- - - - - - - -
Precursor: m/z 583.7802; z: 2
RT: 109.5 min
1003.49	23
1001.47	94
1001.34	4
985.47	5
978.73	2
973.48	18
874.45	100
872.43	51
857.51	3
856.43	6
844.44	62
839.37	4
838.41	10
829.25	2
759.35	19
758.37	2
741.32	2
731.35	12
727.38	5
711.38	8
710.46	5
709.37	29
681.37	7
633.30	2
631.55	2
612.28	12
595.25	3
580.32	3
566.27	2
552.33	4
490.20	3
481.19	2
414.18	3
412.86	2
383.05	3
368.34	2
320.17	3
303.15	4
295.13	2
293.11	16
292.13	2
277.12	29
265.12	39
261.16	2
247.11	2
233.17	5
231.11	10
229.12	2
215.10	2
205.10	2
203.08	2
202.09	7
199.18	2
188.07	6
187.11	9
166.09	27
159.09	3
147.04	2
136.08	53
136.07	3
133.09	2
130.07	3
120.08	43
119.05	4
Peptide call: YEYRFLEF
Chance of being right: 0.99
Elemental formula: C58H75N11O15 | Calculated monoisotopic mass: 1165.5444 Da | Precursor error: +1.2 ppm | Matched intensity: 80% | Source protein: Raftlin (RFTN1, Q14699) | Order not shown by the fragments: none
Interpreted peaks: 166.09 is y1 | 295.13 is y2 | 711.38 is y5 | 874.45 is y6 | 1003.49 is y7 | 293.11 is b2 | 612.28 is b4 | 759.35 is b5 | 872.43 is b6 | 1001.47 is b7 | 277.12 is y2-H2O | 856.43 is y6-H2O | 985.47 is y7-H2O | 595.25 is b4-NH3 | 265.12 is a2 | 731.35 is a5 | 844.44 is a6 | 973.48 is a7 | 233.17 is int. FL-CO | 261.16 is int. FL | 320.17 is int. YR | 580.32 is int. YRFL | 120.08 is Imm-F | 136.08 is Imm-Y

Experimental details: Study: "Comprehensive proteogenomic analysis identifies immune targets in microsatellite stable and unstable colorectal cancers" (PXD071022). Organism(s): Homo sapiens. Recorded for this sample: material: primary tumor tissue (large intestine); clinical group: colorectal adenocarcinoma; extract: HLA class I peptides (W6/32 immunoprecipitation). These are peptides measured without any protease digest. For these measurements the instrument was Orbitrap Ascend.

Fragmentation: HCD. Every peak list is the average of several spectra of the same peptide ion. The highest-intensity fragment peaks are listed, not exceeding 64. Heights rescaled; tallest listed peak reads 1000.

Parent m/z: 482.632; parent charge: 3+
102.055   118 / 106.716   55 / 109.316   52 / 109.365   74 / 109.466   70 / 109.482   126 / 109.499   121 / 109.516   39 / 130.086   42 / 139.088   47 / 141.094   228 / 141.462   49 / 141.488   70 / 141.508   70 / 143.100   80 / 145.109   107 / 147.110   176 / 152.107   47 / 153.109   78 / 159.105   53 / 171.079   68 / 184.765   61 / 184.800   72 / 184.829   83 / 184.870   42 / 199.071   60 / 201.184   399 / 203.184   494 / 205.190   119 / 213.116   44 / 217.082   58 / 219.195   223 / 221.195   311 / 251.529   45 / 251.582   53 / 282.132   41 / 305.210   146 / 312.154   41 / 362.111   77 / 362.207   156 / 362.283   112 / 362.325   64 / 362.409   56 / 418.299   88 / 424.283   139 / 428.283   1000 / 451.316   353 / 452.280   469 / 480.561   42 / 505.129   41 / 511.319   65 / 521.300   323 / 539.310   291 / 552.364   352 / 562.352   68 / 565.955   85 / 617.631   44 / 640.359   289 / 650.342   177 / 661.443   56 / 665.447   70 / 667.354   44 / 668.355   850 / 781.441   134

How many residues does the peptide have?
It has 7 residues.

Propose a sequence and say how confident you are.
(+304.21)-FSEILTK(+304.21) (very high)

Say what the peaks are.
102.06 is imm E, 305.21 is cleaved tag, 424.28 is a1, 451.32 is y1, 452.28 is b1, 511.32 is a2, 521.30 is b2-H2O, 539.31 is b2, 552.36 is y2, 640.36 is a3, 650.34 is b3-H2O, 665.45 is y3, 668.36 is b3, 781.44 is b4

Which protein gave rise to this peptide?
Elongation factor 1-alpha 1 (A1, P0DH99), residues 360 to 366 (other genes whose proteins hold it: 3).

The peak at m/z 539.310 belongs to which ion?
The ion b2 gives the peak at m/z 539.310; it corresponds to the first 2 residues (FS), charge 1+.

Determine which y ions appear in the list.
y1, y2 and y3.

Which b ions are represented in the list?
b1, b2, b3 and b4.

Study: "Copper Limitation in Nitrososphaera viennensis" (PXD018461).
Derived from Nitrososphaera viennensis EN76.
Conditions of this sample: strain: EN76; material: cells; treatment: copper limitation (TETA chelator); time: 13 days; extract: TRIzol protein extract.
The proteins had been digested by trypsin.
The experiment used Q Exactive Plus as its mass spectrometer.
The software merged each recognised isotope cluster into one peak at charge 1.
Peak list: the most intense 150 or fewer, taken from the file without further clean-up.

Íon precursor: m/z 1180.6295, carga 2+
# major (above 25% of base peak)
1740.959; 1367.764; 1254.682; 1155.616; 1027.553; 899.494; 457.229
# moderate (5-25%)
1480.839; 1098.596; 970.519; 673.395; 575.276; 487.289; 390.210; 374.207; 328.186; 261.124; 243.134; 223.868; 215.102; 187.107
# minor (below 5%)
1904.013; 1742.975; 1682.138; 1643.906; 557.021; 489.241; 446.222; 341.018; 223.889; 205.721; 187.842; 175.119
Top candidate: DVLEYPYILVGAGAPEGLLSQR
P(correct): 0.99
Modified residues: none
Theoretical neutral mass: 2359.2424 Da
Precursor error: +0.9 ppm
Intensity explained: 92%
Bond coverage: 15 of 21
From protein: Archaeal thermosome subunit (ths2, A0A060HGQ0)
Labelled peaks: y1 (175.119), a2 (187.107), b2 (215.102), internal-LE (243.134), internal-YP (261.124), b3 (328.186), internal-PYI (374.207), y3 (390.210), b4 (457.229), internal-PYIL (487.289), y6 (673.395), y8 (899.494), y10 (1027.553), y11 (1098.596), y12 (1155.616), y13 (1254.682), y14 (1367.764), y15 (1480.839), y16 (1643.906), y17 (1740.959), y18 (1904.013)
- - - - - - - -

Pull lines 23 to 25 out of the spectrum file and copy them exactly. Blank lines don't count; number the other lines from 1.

710.46	5
709.37	29
681.37	7